<<way of life, traditions>>

The customs and traditions of a particular nation, people or group. On a personal level it’s how we live, what we do. We are to value and respect all people but may question particular cultural practices. Many cultural beliefs that have been handed down from one generation to the next (especially in Godless societies) have aspects that are in direct violation to Bible teaching and principles. Paul’s instruction was that the church should make a definite stand against sinful activities such as those revealed in the Corinthian church which was plagued with the sexual liberty of the pagan practices of the surrounding community (1 Cor 5:1-13). Be careful and wise before endorsing or participating in activities that arise out of customs, because the majority are not godly or beneficial to society, eg. Halloween, which on the surface might appear as ‘just a bit of fun’, but has evil connotations.  Experimenting with or participating in different cultural activities can appear harmless but depending on the practice it may lead onto fully embracing an ungodly practice and so through  deception you will lose your commitment to Christ (1 Kgs 11:1-6; 2 Kgs 17:15, 21:2).  “Don’t let the world or any culture, squeeze you into its mould” (Rom 12:2).  The Bible is to be our standard in what we think, believe and do.  Most aspects of heathen culture cater to the carnal desires and have powerful evil powers that control and keep people’s mind bound. Two examples are voodoo and witchcraft.

Daniel and his three friends, rather than embrace the culture of their heathen captors, negotiated an alternative solution so they wouldn’t have to compromise their convictions (Dan 1:1-20). No culture is completely right or wrong. All societies have elements of engrained practice that are inconsistent with God’s Kingdom of light. God's warning to

It may be culturally acceptable yet contrary to God’s way

the Israelites was, be careful not to be ensnared by inquiring about the gods of other nations and do not imitate their detestable ways (Deut 12:30, 18:9). Today we should influence the surrounding culture, by engaging with it. Don’t isolate yourself from the culture but insulate yourself from its wrong influences. Like a boat – be in the water but don’t let the water be in you. It is wise to avoid shrines and temples as they have been dedicated to evil forces, having various souvenirs personifying evil spiritual influences that should not to be purchased. Paul provides a model for us in how to engage another culture respectfully. It begins with observation, then when he spoke he established common ground from which he gave a reasoned explaination and clearly communicated the gospel (Act 17:16-34).

Cross-cultural interaction occurs between two or more cultures. Often there is a major diversity or cultural distinctiveness between different groups. What is acceptable to one culture can be offensive to another group, thus there needs to be a degree of orientation into the various etiquettes and customs of a different race (especially for missions work). Thus cultural relativism refers to not judging a culture by our own standards of what is right or wrong, strange or normal. Instead, it is trying to understand cultural practices of other groups in its own cultural setting. Awareness and sensitivity to other cultures and customs is needed so as not to offend, but before embracing them, consider will it honour or dishonour God, will it help or hinder my being a believable witness for Christ? Don’t compromise on clearly defined Bible teachings or override your conscience. However, when people see you making genuine attempts to embrace their amoral ways (where no moral considerations apply) and attempt their language it builds bridges so you can share your faith.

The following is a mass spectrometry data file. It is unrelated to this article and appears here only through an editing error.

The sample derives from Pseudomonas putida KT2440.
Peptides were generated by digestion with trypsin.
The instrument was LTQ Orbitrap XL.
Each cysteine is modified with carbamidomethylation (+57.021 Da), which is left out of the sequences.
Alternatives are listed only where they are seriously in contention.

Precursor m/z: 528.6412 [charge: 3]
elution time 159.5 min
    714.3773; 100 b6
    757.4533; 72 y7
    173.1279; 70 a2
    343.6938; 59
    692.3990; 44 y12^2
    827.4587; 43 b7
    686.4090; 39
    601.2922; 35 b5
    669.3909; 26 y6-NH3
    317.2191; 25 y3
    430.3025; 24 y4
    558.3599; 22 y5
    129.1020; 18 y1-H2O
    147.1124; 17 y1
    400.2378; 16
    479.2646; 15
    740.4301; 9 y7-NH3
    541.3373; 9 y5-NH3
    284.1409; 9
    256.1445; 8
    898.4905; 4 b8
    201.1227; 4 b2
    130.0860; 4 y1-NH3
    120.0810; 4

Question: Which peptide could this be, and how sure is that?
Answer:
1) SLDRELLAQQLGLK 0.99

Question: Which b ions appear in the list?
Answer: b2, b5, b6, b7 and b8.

The gospel of Christ extends across all social and cultural barriers – each person in the world needs to hear of and receive the forgiveness of sin that only Jesus can provide.  Jesus shared the truth with those of other despised races (Jn 4:4-26).  The early church also ultimately reached out to the non-

All cultures need to hear about Jesus in a way they can comprehend

Jewish Gentiles (Act 10:28, 18:6, 26:20). However, we are not to impose western cultural views on others, but rather share the gospel – understanding that Christianity is not a European religion although in the past Europeans were the most active in propagating it.

Culture shock occurs when our way of life is confronted by one that we are unfamiliar with, especially in another country. Common feelings are anxiety, disorientation, uncertainty, confusion and homesickness. Besides Daniel as mentioned above, there are numerous others in Scripture who encountered new cultural settings. Abraham was called by God to leave his homeland to go and live among people whose culture and religion were drastically different to his own (Gen 46:1-7,28-34). Moses was to lead the Israelites out of Egypt to the Promised Land and be faithful to the God who liberated them in the midst of competing culture and religion (Ex 3:7-10). The NT disciples were called by Jesus to leave behind their family and careers to become travelling missionaries (Mk 1:17, 3:14).

Jesus left the glory of heaven and came to this sinful world. "But [Christ] made Himself of no reputation, taking the form of a bond servant, and coming in the likeness of man [physically but not in character], He humbled Himself and became obedient to death – even death on a cross" (Phil 2:6-8).

See also: compromise, conform, conscience, ethic relativism, indigenous, nation, race/racism, traditions, voodoo, witches/witchcraft.